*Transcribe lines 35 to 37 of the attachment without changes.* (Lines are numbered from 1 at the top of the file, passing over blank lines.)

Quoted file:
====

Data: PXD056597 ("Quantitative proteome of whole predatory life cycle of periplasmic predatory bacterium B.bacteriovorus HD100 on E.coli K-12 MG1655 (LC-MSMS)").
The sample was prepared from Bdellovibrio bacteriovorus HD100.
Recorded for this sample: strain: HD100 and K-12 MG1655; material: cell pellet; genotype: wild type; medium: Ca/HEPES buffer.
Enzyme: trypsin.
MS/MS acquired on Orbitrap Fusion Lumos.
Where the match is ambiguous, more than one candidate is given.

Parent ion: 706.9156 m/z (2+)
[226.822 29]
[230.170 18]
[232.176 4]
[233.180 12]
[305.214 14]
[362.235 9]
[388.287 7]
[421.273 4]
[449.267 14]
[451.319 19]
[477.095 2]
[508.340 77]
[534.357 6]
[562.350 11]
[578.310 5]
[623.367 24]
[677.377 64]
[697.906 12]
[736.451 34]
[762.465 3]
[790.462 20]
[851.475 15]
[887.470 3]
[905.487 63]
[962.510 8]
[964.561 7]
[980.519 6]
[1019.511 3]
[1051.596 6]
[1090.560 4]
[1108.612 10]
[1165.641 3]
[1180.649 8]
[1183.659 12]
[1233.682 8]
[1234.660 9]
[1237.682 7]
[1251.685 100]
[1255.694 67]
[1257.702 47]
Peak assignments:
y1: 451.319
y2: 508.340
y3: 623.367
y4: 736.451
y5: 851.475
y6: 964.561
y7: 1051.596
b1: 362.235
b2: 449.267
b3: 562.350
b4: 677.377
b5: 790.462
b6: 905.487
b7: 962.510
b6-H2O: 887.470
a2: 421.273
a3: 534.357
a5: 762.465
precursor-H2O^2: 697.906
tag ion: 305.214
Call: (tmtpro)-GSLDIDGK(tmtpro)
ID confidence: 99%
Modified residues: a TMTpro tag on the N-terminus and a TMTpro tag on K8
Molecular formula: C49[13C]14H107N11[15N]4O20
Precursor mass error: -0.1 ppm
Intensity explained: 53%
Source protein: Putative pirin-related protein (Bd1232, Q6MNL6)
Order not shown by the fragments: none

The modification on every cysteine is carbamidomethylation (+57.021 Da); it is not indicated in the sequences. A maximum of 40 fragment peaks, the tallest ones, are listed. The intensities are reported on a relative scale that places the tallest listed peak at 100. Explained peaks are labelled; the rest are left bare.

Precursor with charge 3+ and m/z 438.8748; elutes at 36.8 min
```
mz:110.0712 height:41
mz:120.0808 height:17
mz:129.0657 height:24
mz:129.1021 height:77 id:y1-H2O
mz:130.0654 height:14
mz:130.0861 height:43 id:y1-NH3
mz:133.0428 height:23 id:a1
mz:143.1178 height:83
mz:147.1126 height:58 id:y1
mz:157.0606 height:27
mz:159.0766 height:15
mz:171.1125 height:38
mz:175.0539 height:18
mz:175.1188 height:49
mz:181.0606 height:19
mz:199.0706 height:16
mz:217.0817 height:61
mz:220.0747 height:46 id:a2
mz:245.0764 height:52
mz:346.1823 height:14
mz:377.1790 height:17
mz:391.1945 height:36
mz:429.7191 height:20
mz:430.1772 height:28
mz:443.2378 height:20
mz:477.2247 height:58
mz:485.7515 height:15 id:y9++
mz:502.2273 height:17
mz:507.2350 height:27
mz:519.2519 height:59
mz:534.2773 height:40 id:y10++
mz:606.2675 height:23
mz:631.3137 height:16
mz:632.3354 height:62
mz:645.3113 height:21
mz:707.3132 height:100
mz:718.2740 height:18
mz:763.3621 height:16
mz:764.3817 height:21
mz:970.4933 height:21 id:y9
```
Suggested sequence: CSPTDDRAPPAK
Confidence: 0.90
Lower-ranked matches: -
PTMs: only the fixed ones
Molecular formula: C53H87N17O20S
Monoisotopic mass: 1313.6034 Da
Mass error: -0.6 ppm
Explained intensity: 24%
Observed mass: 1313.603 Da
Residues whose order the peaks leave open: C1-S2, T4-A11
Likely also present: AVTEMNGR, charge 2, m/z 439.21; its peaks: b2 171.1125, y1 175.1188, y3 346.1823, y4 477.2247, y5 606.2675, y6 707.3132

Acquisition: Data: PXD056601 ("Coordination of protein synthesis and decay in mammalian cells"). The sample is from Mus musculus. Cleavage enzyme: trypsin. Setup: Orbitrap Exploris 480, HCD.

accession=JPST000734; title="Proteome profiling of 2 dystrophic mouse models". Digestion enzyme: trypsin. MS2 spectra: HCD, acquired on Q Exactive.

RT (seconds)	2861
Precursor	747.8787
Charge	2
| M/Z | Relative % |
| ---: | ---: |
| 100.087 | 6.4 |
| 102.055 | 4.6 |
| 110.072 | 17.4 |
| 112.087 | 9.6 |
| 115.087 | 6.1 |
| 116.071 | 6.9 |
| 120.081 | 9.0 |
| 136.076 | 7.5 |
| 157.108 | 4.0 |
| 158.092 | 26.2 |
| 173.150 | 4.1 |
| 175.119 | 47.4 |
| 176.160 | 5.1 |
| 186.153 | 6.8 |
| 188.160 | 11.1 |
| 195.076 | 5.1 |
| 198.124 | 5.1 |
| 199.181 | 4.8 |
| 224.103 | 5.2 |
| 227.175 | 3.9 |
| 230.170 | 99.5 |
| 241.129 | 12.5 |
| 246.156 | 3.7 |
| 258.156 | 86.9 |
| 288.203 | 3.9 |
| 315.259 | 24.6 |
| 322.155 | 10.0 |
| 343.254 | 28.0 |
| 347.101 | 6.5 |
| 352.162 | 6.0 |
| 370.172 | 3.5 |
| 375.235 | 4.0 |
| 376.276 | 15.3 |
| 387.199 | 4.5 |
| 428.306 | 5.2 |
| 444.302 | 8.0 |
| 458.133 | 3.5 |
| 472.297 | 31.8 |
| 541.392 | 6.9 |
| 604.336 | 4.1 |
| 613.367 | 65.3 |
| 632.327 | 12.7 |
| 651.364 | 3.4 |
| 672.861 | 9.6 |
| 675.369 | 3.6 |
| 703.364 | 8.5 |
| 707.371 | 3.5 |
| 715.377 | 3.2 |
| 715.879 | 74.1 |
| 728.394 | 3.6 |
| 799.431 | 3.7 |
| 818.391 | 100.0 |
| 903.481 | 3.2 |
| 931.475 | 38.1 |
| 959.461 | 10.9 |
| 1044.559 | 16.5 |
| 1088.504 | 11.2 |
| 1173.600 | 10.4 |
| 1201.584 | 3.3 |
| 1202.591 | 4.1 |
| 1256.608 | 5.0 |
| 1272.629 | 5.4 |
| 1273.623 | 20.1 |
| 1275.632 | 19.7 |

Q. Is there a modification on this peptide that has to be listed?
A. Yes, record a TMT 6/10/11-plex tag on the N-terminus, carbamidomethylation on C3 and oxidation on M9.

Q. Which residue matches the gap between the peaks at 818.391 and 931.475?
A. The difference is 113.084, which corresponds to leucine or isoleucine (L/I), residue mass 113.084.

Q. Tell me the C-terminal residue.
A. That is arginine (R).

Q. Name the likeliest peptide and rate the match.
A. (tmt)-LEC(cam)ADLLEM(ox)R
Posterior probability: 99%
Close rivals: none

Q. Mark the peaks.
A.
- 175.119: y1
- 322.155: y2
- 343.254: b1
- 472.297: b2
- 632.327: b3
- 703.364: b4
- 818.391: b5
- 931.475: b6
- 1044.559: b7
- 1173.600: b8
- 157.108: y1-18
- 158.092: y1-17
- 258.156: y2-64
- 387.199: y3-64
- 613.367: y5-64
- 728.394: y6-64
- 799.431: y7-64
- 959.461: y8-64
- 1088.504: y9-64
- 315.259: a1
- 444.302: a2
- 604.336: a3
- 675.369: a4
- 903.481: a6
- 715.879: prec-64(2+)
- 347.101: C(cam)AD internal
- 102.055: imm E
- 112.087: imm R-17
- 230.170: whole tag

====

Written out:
[1019.511 3]
[1051.596 6]
[1090.560 4]